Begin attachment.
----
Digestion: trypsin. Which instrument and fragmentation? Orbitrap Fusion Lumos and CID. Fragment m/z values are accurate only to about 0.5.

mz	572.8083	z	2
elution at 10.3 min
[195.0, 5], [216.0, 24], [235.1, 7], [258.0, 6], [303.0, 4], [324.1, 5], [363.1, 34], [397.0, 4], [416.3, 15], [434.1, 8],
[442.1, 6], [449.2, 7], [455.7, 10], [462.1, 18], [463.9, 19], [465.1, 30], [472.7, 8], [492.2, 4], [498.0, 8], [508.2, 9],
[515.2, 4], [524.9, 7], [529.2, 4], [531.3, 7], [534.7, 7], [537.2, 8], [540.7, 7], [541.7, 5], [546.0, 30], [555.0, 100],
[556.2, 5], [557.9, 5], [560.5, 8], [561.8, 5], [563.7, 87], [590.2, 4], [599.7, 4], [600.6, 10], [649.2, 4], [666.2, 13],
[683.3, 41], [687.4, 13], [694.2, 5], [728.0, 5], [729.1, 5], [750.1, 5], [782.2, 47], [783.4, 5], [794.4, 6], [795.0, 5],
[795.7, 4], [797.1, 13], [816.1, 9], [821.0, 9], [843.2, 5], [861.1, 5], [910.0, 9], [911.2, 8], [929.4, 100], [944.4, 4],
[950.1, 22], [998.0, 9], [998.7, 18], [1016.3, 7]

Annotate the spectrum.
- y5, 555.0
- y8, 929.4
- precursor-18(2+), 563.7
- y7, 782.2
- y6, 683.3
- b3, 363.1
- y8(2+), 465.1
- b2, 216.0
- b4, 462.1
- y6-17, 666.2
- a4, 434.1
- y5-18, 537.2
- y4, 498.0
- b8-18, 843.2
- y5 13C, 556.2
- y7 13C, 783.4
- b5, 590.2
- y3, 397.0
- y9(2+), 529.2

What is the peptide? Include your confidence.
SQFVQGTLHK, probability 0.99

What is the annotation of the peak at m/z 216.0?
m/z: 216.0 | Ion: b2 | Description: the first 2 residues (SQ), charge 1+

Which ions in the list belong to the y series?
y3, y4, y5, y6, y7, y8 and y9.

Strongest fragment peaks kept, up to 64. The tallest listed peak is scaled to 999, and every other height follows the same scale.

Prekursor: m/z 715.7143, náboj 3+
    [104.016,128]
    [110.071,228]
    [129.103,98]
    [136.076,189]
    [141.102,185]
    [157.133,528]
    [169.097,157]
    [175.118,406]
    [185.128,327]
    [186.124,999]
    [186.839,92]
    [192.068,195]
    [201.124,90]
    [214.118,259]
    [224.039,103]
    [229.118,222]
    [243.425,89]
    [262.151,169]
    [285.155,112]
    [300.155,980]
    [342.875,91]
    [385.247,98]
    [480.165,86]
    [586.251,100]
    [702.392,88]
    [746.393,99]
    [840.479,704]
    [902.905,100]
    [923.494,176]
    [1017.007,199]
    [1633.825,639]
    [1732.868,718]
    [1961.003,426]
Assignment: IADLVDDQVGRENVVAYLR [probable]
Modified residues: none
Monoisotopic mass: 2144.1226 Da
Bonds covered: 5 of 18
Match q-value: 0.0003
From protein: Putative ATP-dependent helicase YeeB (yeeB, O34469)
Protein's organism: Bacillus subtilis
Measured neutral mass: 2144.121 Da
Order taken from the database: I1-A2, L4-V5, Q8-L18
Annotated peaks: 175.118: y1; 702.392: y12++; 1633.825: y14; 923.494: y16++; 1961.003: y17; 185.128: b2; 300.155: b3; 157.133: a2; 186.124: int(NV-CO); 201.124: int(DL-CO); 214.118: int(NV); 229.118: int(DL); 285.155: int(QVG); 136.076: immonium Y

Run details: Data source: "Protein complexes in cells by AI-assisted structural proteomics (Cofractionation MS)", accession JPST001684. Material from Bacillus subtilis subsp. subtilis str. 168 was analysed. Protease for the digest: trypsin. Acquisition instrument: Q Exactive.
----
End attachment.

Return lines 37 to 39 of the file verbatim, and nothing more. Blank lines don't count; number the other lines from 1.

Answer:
Strongest fragment peaks kept, up to 64. The tallest listed peak is scaled to 999, and every other height follows the same scale.

Prekursor: m/z 715.7143, náboj 3+
    [104.016,128]